rt Royal and Seabrook Ferry. Confederates dispersed. effect of co-operation of the Army and Navy. reports of officers of the fleet. expedition of fleet Captain C. H. Davis to Warsaw Sound. regiments accompanying expedition. Tatnall's gunboats open fire on Union fleet and get worsted. excitement in savannah. officers who weright, namely, to do all the fighting while the staff were attending to what might be considered their legitimate duties. Hence we find the Fleet-Captain, Charles H. Davis, getting underway on January 26, 1862, for an expedition into Warsaw Sound. He had under his command the gunboats Ottawa, Lieut.-Commanding Stevens; Seneca, composing Commodore Tatnall's squadron attempted to pass down the river with some scows in tow. Commander John Rodgers, who lay at anchor in Wright River, and Captain Davis opened fire upon them, which they returned with spirit. The result of the engagement, which lasted less than half an hour, was that Commodore Tatnall and one
Admiral David D. Porter, The Naval History of the Civil War., Chapter 16: operations on the Mississippi. (search)
active service, never again to resume it, and the command of the squadron devolved upon Capt. Charles H. Davis, a gallant officer, well qualified for this important duty. The sudden withdrawal of . H. Foote, Flag-officer. Hon. Gideon Welles, Secretary of the Navy, Washington, D. C. Flag-officer Davis assumed command of the squadron on the 9th of May, 1862, and had little time for reflectioon, where she also sunk. The incidents of this engagement are so lightly passed over by Flag-officer Davis, that it is difficult to get much information from the official reports. The enemy's sidew enough to be satisfied that victory remained with the Federal squadron. The report of Flag-officer Davis was of course intended to represent the true position of the vessels, but he was new to thless and enterprising enemy, who had a flotilla well equipped for the purpose intended. Flag-officer Davis had the satisfaction of winning the first naval squadron fight, and certainly deserved the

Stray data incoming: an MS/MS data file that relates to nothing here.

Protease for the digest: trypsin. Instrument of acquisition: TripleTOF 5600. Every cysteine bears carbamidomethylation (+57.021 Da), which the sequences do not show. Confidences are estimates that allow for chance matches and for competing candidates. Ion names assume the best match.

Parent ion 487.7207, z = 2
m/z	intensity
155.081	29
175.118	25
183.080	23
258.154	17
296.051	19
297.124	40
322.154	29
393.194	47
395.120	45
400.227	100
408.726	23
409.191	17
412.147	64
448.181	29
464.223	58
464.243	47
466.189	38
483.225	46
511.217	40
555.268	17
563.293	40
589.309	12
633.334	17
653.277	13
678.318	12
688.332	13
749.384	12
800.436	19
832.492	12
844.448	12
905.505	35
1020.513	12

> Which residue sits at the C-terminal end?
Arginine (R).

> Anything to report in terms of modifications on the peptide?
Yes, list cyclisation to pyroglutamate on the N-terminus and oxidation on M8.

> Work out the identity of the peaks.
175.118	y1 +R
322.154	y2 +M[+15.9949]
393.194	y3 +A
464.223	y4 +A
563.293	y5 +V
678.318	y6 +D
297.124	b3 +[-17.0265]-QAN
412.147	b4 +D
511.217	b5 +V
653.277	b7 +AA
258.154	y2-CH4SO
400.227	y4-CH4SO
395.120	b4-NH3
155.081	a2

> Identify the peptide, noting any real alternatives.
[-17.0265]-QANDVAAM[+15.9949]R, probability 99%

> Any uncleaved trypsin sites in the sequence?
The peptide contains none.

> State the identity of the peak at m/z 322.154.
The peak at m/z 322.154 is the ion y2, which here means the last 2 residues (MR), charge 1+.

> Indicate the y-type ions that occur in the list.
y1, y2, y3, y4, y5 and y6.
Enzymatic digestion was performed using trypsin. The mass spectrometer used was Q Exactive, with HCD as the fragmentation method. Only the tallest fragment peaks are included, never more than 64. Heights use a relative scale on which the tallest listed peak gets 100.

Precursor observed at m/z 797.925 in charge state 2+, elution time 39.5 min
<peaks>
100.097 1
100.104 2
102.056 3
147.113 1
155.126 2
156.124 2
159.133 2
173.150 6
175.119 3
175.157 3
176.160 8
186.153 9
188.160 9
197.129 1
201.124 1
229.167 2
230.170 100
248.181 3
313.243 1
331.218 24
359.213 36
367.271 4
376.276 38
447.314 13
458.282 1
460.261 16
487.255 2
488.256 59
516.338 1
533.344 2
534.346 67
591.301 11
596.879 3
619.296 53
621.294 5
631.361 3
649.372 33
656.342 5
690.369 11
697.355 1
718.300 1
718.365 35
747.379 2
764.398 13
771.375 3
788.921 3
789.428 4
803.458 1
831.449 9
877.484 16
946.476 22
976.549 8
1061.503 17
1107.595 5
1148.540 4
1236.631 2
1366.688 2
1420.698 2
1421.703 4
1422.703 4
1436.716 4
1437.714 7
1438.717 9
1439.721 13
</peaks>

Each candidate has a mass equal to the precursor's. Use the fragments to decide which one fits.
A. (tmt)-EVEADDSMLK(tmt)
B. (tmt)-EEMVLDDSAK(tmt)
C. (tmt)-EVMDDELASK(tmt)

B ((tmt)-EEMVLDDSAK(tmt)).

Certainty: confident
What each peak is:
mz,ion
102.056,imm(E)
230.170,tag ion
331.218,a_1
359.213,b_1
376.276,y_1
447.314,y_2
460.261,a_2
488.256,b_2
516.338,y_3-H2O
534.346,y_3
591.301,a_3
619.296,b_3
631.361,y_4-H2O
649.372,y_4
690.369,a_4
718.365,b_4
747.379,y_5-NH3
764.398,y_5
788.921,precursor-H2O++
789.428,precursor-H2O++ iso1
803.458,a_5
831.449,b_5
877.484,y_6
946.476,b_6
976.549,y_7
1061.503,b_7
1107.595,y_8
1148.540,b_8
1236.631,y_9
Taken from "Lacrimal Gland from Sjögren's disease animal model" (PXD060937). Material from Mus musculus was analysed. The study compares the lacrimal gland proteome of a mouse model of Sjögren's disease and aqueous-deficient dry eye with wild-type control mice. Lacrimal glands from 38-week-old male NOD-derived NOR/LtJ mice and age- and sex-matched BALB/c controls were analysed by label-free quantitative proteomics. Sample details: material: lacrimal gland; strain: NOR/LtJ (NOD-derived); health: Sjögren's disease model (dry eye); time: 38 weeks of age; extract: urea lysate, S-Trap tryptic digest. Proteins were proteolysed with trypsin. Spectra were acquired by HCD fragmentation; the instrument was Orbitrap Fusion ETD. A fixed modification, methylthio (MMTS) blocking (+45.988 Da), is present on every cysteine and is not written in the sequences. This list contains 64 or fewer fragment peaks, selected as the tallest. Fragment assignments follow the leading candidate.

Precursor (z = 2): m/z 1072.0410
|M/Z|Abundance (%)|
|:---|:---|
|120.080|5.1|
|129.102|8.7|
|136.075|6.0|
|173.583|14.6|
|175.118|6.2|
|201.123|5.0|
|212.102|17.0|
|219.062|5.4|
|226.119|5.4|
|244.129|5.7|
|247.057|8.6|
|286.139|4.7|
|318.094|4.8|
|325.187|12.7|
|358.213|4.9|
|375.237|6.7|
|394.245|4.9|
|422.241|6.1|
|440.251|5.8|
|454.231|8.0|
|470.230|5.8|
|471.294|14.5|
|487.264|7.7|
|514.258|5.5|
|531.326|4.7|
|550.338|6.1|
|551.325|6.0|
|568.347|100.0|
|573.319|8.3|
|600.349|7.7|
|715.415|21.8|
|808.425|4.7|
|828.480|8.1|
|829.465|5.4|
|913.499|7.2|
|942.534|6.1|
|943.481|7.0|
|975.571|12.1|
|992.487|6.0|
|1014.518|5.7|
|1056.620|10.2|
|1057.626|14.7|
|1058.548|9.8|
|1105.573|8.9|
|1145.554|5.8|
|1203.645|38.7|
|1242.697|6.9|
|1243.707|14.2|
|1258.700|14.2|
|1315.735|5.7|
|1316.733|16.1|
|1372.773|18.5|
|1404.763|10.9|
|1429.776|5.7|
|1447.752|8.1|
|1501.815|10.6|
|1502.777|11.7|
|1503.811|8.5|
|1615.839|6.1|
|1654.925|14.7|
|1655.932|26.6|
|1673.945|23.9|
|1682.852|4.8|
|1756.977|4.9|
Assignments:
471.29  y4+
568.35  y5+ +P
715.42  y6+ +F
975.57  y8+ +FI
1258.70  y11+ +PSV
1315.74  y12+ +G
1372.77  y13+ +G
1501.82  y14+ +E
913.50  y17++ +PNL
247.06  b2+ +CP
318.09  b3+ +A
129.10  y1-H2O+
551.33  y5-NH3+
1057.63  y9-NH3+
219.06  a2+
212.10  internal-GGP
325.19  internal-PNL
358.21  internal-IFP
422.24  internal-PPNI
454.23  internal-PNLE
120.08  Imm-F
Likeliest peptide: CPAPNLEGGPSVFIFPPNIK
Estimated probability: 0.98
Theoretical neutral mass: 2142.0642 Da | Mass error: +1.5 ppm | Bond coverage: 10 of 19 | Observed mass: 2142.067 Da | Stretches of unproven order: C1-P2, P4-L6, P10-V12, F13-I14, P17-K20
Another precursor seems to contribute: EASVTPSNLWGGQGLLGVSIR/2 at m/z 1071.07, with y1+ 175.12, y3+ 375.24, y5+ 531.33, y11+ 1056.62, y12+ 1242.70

Admiral David D. Porter, The Naval History of the Civil War., Chapter 17: evacuation of Fort Pillow and battle of Memphis. (search)
e reaching the point intended to be struck. Davis determined to have no more surprises, and two illow, which they found to be abandoned. Capt. Davis sent for Col. Fitch U. S. A. and turned oveneglected to make the destruction Rear-Admiral Chas. H. Davis complete and retired with their usuts in order of battle, under the lead of Flag-officer Davis, and opened a vigorous fire which was ketgomery, proved such formidable foes. Rear-Admiral Davis had no military authority over the ram f after their vessels had been deserted. Rear-Admiral Davis says: It is with pleasure that I call th enemy's country. For the second time Rear Admiral Davis won a strictly naval victory, and won itto know which is the correct version. Rear-Admiral Davis, in his report, makes no distinction amo whom he approved of, ever congratulated Rear-Admiral Davis and his officers for their brilliant suc the White River. On June 16th, 1862, Rear-Admiral Davis sent an expedition up the White River to[1 more...]
Admiral David D. Porter, The Naval History of the Civil War., Chapter 29: siege of Vicksburg--continued. (search)
powerful co-operation of the Navy, commanded by yourself, this great result, under the providence of Almighty God, has been achieved. A slave empire, divided by this river into equal parts, with liberty in possession of its banks, and freedom upon its waters, cannot exist. The work of rescuing and setting free this noble artery, whose unrestricted vital current is essential to our nationality, commenced with such ability by the veteran Farragut and the lamented Foote, and continued by Davis, is near its consummation. You have only to proceed onward and meet that veteran chief whose first act was to dash through the gates by which the rebels assumed to bar the entrance to the Mississippi, whose free communication to and above New Orleans he has ever since proudly maintained. When the squadrons of the Upper and Lower Mississippi shall combine, and the noble river be again free to a united people, the nation will feel its integrity restored, and the names of the heroic champ
Admiral David D. Porter, The Naval History of the Civil War., Chapter 30: (search)